La Serenissima is as enchanting and alluring as any guidebook or travel magazine could tell you. We recently spent a few days exploring, and subsequently getting lost in her network of alleyways, canals and bridges which really is as fine a way as any of getting to know the city. We walked through lanes that you could hardly believe led to a turning so suddenly small they were, or ones that crossed yet another bridge, or even sometimes dead-ended into a canal. I was charmed by the terracotta-hued buildings with paint gently peeling off the walls as they succumb to the saltwater and humidity, giving an air of graceful ageing to the grand palaces and humble homes.
Yes, there is a concern that the sea will finally consume it, with the annual floods and most recent aqua alta besieging the city. Or that the influx of mass tourism will squeeze the life out of real Venice with ever rising property prices and locals selling out. Or the effect of cruise ships on the sea beds around the island. But go a little deeper and true Venice is still there, especially in Cannaregio and Castello where life goes on as usual and you get to experience the true charm of the place.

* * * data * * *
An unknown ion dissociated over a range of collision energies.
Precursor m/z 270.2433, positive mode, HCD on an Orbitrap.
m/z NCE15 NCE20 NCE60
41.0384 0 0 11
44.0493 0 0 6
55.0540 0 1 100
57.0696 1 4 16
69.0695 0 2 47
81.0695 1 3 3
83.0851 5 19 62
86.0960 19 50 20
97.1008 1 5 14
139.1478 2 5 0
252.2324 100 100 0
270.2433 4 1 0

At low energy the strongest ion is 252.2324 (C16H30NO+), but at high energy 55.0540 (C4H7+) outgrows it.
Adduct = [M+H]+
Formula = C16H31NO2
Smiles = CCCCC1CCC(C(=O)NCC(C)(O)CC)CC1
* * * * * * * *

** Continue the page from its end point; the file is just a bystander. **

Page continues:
Life on an island as unique as this does take some getting used to. I read Nicoletta Fornaro’s blog Naturally Epicurean before going and basically immersed myself in a local Venetian’s view of life and her beautiful photography. In one article she mentions how grocery shopping requires one to visit several different places or markets to get everything you need, which requires planning as you will be lugging home lots of heavy bags on foot.
G and I also remarked how different it must be to have to transport equipment to a work site, having seen construction workers with trolleys waiting for the vaporetto (water buses) in the morning. And how most residents probably wouldn’t require a standard driving licence, as you wouldn’t have a need for cars. The vaporetto are the work horses of the canals and they ply them all day long transporting people to and fro like clockwork. The traghetto cross the Grand Canal from one side to another, cutting short what would otherwise be a significant walk. And the skilful gondoliers take willing tourists for a short tour round the waterways.
But island living has its particular benefits – fish and seafood as fresh as you can get it being a particular highlight of our trip. A quick stroll through Mercato Rialto revealed fish so fresh it was stiff with rigor mortis still, scallops in their beautiful fanned shells, mantis shrimp, sweet local clams, goby fish, squid and octopus. Some of these we enjoyed in their many incarnations through the local cuisine.
Our stay also coincided with Carnival, and although it was cut short with recent health concerns there was enough spectacle on the street to enjoy gazing at. Locals really went all out in dressing up, parading around the streets and posturing for photographs. Masks galore and bouffant ballgowns recalled a masquerade of days gone by.
If you hear the siren call of this wonderful city, heed it. She has a way of getting under your skin and staying there. I for one will definitely return.